This measure aims to encourage 'new' employers to recruit staff. We are now approaching the end date of this favourable arrangement. Does this mean that it would be best to recruit a first employee without delay? Or will the scheme be extended beyond 2020?
Extension beyond 2020?
To date, there is no legislation extending the exemption from employers' social security contributions beyond 2020. However, the recent coalition agreement of our new government does state that the scheme will be extended beyond 2020. The intention is to evaluate the scheme over the course of 2021, in consultation with social partners, which could potentially result in an amendment. The aim is to simplify and automate the system, but also to prevent abuse.
A legislative proposal is currently on the table to continue the measures beyond 2020. It is therefore likely that the extension will come in good time. However, there is no absolute certainty. If you intend to recruit your first employee, it is advisable to do so preferably this year.
What is the actual content of the regulation?
Start-up employers were granted a lump-sum reduction in social security contributions for the recruitment of their first 6 employees. This target group reduction has been in existence since 2004 for the first 3 new employees, but over the years it has been extended to the first 6 new employees. A reduction in employer contributions for a period of 13 quarters applies for the second to sixth recruited employee.
Remarkably, the recruitment of a first employee in theperiod from 1 January 2016 to 31 December 2020 is completely exempt from employer contributions for an indefinite period. The exemption relates to the basic rate, which is currently 25%. In addition to this basic rate, specific special and/or sectoral contributions have to be paid. When a white-collar employee is employedthese are just a few percentage points. When a blue-collar worker is employed, depending on the sector in which they work, this can be a lot more. In any case, it represents a significant cost saving for the employer.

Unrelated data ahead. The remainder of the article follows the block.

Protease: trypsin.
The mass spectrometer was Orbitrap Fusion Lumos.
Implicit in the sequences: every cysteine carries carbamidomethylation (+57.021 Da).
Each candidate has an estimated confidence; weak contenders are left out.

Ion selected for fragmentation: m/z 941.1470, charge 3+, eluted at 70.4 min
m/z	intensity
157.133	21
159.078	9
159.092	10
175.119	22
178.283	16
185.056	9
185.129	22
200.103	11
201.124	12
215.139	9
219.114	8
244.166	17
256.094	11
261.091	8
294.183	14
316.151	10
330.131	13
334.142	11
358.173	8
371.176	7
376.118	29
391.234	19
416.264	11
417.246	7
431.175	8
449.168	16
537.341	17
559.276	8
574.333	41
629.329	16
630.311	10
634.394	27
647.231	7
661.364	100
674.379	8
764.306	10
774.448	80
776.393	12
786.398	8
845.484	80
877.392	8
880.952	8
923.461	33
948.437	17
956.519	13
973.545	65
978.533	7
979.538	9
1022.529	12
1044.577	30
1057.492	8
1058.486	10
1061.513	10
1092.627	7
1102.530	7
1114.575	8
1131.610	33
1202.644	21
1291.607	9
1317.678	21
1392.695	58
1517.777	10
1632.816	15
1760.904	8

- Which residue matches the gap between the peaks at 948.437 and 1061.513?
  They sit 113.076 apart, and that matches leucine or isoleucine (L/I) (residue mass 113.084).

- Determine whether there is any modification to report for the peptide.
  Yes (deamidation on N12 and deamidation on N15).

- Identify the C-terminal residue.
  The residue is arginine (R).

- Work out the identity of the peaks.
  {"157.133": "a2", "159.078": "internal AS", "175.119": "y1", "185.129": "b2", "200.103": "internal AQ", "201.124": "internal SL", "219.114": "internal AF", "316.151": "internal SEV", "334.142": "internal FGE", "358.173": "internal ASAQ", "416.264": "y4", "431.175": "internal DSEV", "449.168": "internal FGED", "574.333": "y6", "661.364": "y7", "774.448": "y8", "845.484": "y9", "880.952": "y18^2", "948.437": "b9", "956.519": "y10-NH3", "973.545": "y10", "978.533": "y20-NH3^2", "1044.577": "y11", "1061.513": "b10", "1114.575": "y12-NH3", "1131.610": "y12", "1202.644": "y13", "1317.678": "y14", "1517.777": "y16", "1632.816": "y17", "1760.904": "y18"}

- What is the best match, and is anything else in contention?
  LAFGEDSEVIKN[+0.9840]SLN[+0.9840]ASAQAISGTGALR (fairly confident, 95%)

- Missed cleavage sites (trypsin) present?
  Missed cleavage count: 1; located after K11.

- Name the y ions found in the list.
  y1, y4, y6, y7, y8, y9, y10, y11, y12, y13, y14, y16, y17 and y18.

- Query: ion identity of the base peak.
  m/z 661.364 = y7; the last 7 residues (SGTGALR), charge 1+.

Tip: each quarter employers can choose for which employee they want to benefit from the full exemption. If, for example, six months after having recruited a part-time 'low cost' employee, you decide to employ a full-time 'high cost' employee, you can opt to apply the full exemption for the first recruitment to the 'high cost second' employee, and apply the reduction for the second recruitment to the 'cheaper first' employee.
To which 'new' employers does this apply?
In order to be considered a "new" employer, employers should never have been subject to Belgian social security, or no longer have been subject to it for a minimum of 4 consecutive quarters.
Remember: if an existing employer wishes to establish a new venture, in which this new enterprise is part of the same technical business unit together with other existing enterprise(s), the employment growth of the entire technical business unit will be taken into account.
A single technical unit is deemed toexist if the social and economic criteria show that the companies belong to the same economic group, are located at the same address, are engaged in the same or complementary activities, have the same management, and the employees as a whole show a degree of togetherness.
Even if this involves initial employment with a 'new' employer, i.e. with a newly established company, it will still have to be confirmed whether this is actually a case of real job creation within the group. This measure will only apply if additional employees are recruited within the technical business unit as a whole. It will not apply if employees are 'transferred' from an already existing company to a 'new' company.
Although it is highly likely that the scheme will be extended from 2021, we do not yet have absolute certainty about this. If you are planning to hire a first employee, it would be advisable to do so preferably this year. If not, you run the risk of missing out on a significant cost saving.